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  3. Thanks! I appreciate your response. Even though the Soviets lost the most numbers wise, I always think it’s worth pointing out that the Poles actually lost the most as a percentage of their population. I think that’s something that not many people think about.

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  4. Hi Mark, I always thought that the eastern front was fascinating due to the Soviet mobilization that occurred just in time. I feel that a lot of people criticize Hitler for opening another front, but I think preemptively striking while the USSR had not reached their full industrial potential gave him the best chance of victory, as opposed to waiting for total victory on the western front.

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  5. Not to get too far into conspiracy theory territory, but whats really interesting to me is that there are some historians who claim that the Soviets actually intended to launch a preemptive strike against the Germans…. it just probably would have been a few years further down the line.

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    1. Please refrain from perpetuating this very tired myth that is (still) used to rationalize the West’s suspicion of the Soviet Union’s motives. Good historians support claims with EVIDENCE. There is abundant evidence that Stalin would have preferred an alliance with the allies from the beginning. He could read Mein Kampf just like everyone else. “Lebensraum” was always going to be in the East. We should focus on noting what IS documented, which is that the West wanted Nazi Germany and the Soviet Union to cancel each other out.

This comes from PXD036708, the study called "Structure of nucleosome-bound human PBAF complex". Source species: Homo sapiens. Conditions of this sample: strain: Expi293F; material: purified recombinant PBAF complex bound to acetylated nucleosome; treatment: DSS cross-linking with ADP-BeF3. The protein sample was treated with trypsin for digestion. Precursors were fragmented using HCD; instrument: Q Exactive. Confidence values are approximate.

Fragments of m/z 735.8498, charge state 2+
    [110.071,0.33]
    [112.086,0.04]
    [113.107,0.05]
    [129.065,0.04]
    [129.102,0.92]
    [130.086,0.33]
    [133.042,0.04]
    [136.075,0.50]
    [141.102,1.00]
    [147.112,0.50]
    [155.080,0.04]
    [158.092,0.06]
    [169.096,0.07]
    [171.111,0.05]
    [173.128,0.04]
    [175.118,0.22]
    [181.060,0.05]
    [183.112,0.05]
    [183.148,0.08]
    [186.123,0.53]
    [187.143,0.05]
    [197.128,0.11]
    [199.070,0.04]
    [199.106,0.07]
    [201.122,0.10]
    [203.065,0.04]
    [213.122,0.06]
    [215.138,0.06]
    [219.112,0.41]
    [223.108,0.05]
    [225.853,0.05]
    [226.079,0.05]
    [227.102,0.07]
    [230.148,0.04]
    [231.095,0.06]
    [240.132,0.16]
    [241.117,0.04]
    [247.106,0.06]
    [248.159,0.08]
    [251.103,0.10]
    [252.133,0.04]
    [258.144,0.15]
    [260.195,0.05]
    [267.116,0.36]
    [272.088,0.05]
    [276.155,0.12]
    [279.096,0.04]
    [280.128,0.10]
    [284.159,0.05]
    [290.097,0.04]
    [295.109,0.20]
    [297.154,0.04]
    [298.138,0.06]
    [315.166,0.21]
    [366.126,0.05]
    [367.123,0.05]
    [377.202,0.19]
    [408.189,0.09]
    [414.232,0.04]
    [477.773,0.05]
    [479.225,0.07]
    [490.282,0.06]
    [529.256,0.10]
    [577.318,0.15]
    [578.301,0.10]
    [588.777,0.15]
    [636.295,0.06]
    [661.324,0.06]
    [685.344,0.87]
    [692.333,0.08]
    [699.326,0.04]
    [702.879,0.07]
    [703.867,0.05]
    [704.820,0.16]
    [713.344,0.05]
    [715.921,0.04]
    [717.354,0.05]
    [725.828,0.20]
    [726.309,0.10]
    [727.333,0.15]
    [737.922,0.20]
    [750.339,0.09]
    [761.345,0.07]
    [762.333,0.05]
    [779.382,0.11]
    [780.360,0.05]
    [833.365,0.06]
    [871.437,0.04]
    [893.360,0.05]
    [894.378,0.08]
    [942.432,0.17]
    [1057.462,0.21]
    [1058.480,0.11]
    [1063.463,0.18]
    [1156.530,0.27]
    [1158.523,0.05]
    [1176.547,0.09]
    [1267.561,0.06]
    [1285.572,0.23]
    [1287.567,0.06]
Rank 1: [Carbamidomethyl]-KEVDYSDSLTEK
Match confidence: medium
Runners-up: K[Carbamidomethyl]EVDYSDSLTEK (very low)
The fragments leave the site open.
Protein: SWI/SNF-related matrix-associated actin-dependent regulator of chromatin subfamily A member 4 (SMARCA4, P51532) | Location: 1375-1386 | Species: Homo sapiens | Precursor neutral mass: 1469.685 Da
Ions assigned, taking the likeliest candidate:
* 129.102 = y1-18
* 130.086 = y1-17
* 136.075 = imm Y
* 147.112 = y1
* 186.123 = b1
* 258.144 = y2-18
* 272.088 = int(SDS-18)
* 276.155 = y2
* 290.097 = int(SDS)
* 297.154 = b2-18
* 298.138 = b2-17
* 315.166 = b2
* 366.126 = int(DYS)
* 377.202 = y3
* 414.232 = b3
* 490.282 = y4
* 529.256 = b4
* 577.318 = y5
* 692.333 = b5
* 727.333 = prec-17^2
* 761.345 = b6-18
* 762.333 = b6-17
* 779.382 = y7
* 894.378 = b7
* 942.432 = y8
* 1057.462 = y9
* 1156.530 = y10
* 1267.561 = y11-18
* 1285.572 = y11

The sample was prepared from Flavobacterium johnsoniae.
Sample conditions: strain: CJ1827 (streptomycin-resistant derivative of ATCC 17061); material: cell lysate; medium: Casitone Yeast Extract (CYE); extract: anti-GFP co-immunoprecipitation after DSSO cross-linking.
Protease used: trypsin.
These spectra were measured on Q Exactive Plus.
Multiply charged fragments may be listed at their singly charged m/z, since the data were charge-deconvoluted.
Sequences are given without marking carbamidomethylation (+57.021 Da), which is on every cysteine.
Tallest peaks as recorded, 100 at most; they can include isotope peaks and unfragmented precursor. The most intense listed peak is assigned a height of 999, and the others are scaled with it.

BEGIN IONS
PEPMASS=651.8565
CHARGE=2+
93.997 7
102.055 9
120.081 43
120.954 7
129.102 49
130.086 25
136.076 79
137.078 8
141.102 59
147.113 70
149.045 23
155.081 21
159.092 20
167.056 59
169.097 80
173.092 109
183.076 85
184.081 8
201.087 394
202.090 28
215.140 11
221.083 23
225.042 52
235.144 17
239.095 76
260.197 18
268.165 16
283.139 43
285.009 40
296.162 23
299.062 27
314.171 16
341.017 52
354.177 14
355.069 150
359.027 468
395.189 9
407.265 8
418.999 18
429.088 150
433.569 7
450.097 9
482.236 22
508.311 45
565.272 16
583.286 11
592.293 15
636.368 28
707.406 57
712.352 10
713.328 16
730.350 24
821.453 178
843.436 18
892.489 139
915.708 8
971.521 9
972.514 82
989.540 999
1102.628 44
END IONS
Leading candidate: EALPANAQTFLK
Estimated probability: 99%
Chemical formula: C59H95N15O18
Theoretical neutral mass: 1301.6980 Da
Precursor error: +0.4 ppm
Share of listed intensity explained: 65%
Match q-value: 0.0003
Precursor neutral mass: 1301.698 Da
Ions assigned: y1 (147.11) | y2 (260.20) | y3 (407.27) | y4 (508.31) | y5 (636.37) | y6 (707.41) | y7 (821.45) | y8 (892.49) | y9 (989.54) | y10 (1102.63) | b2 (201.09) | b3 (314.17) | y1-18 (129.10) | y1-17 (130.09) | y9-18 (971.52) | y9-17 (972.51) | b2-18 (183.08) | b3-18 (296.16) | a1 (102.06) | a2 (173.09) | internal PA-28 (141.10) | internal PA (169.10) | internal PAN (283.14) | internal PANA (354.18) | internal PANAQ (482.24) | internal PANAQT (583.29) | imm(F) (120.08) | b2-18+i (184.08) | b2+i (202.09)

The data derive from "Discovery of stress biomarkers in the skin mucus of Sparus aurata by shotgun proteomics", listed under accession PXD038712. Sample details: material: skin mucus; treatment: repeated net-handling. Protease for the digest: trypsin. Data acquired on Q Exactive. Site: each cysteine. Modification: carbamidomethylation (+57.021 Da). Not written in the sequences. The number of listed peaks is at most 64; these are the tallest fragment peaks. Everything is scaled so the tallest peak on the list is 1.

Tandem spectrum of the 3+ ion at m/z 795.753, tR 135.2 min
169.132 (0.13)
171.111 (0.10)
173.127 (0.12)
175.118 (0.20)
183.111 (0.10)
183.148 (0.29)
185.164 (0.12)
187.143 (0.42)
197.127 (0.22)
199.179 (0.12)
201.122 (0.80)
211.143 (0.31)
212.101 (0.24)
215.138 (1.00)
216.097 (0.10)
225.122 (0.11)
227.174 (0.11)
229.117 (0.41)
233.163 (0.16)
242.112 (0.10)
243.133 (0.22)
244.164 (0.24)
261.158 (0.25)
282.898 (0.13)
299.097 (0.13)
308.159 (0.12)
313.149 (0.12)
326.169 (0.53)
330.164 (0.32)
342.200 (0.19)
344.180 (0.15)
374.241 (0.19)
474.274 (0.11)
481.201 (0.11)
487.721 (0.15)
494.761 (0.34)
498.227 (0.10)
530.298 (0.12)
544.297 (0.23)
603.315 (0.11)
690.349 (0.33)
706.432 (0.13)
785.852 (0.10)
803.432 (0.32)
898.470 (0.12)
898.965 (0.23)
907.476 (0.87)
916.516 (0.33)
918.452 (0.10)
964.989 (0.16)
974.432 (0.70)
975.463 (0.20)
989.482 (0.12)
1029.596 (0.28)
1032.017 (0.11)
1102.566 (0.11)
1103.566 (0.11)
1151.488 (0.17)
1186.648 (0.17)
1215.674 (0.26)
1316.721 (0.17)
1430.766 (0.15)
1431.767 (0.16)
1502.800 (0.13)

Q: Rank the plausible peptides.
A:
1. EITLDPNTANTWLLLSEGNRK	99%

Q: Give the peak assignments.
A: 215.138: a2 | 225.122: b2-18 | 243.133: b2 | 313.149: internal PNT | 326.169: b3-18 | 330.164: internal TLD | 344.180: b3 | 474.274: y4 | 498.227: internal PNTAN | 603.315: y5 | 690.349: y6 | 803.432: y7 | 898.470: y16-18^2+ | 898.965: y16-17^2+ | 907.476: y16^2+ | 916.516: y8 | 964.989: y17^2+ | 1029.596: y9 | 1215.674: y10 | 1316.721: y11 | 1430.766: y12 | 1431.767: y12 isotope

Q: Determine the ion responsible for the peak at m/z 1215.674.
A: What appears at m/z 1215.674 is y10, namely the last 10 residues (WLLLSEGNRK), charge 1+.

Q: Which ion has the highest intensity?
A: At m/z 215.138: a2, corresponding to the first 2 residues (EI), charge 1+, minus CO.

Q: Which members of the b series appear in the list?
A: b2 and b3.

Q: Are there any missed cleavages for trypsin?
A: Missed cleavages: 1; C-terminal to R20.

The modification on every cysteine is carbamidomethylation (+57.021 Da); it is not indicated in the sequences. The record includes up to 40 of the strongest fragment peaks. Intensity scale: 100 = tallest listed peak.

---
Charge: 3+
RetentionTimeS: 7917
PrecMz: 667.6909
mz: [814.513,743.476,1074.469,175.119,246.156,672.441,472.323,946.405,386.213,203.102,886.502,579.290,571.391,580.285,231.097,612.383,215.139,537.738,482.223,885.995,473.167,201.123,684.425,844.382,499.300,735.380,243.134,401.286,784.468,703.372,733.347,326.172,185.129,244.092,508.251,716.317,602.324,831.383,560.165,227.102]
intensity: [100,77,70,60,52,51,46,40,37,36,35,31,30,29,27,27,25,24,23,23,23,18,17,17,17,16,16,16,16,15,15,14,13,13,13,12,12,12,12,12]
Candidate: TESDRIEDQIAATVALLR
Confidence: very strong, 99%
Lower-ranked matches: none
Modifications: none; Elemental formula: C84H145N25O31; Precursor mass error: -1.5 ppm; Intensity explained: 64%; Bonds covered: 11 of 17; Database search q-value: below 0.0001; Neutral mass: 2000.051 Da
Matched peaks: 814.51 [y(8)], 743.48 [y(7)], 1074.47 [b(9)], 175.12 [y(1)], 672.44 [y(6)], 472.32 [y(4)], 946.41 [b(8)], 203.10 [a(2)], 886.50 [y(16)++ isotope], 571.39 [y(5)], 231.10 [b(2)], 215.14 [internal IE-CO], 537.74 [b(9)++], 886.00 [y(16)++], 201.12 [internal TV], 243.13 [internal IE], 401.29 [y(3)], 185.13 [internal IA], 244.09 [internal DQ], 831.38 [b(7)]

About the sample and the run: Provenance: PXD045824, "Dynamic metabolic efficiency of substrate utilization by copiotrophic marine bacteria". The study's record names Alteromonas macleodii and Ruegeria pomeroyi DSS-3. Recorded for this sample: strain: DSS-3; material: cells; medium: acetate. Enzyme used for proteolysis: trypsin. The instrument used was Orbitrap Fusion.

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  6. I really enjoyed the video you started with. It gave the viewer a detailed explanation of the severity of casualties. You gave an excellent summary of why the Soviets entered WWII and outlined the causes.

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  7. This post was really informative and well thought out! I thought the map of industry movement was really cool and its really mind blowing that they just up and moved factories into Siberia.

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  8. I’m so glad you included “The Fallen” video. It is just so sobering to see the scale of the Soviet losses. And that map showing the relocation of heavy industry is pretty cool as well. Nicely done!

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  9. Hit post too soon, sorry! I meant to add that I think it’s important to not succumb to the continued appeal of seeing Soviet victory as being primarily the story of German defeat. It wasn’t a basketball game with two sides who square off against each other, it was a war in which one party was clearly the aggressor.